Does too much sugar spike your triglycerides?

Does too much sugar spike your triglycerides?

You’ve just been told you have high triglycerides – now what?  Triglycerides are a type of fat found in the blood that account for 95% of the fat found within the human body and is the same type of fat found within the majority of food we eat.   When you eat food containing more calories than you need, your body will convert those extra calories into triglycerides which are stored in your fat cells.  Anyone diagnosed with high triglycerides needs to take action to lower their levels in order to improve heart health.  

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Fortunately, there are several lifestyle modifications one can take to reduce their levels of triglycerides. One of the most effective and natural methods for lowering triglycerides is to reduce your intake of sugar.  Sugary foods can increase triglycerides in the blood so it is wise to keep your intake of them to as little as possible.

When a person has high levels of triglycerides, it puts them at an increased risk of developing coronary artery disease, diabetes, and fatty liver.  The American Heart Association states that if a young person has high triglyceride levels they have a four times greater risk of developing heart disease or having a stroke than someone with normal triglycerides levels. 

Food choices play a major role in the amount of triglycerides found in your blood and cutting back on sugar is one way to help keep triglycerides in check.

How does sugar affect triglycerides?

Overconsuming sugar will only provide a person with extra calories they don’t need. Your body will take those extra calories and convert them into triglycerides which are stored as fat.  The only problem is these extra stored triglycerides can end up in your arteries where they buildup into what is called plaque.  Plaque can harden the artery walls inhibiting blood flow which can eventually lead to a serious complication such as a heart attack or stroke.

Normal triglyceride levels are defined as less than 150 mg/dl, 150-199 is considered borderline high, 200-499 is high, and 500 or higher is called very high.  Elevated levels of triglycerides make the blood sticky and thick which can lead to the right conditions to form clots.  Both men and women who have high triglycerides are at risk of cardiovascular disease and stroke.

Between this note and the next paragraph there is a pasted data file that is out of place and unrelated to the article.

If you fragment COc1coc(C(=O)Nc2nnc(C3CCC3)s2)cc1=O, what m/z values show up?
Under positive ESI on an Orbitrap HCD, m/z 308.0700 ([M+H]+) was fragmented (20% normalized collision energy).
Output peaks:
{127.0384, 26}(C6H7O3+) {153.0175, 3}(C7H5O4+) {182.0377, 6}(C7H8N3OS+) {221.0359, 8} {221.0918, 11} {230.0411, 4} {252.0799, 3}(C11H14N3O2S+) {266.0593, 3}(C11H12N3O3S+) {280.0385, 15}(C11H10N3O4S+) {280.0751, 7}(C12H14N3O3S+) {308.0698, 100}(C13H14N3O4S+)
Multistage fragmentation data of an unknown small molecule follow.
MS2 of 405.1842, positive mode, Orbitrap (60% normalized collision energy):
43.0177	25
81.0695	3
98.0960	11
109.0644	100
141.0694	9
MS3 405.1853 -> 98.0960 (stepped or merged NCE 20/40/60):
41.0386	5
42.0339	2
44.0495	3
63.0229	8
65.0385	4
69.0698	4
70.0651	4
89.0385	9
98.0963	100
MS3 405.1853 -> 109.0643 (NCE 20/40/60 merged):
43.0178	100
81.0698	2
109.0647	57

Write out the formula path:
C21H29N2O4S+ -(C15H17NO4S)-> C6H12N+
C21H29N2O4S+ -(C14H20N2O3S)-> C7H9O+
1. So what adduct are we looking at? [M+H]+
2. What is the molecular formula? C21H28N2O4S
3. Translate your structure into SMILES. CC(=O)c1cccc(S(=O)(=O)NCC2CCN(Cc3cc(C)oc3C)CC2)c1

Sugar recommendation

Everyone should limit their intake of sugar but particularly so for anyone with high triglycerides.  According to the American Heart Association, sugar should be limited to fewer than 100 calories per day (25 grams or 6 teaspoons) for women and 150 calories (37 grams or 9 teaspoons) for men.  Four grams of sugar is equivalent to one teaspoon.

Here are some ways to reduce your intake of sugar throughout each day:

·      Avoid foods concentrated in sugar such as soft drinks, candy, dried fruit, cake, cookies, pastries and energy drinks. 

·      Reduce the intake of refined carbohydrates.  Refined carbohydrates include white rice, white bread or enriched flour products such as rolls, cereal, buns, and cracker, and regular pasta.  These types of food can raise blood sugar and insulin levels more than fiber-rich whole grains.  Having higher insulin levels can lead to a higher rise in triglycerides after a meal. 

·      Choose more whole grains such as 100% whole wheat bread, whole wheat pasta, brown or wild rice, and whole grain cereals, crackers, oatmeal, quinoa, barley, and bulger.

·      Drink no more than 16 ounces of sugar-sweetened beverage per week which includes soft drinks, sweetened tea, lemonade, fruit drinks, sports drinks, and sugary coffee drinks.  Ideally avoid these beverages.   

Another substance to avoid is the sugar fructose.  Fructose is found in table sugar, honey, and high fructose corn syrup.  When we eat too many foods containing fructose it enhances fat production in the liver and leads to large increases in blood triglycerides.

Fructose is also the natural sugar found in fruits and is associated with raising triglyceride levels.  The point is to not cut out fruit completely, but to limit fructose intake to no more than 100 grams a day. For example, a 1.5 ounce box of raisins contains about 13 grams of fructose, a large banana contains about 7 grams and a large apple with the skin contains about 13 grams.  To know how much fructose is in various foods, visit health-diet.us.

Other lifestyle methods to use to lower triglycerides besides reducing sugar intake include the following: 

·      Consume more foods containing omega-3 fatty acids

·      Reduce alcohol intake

·      Quit smoking

·      Increase physical activity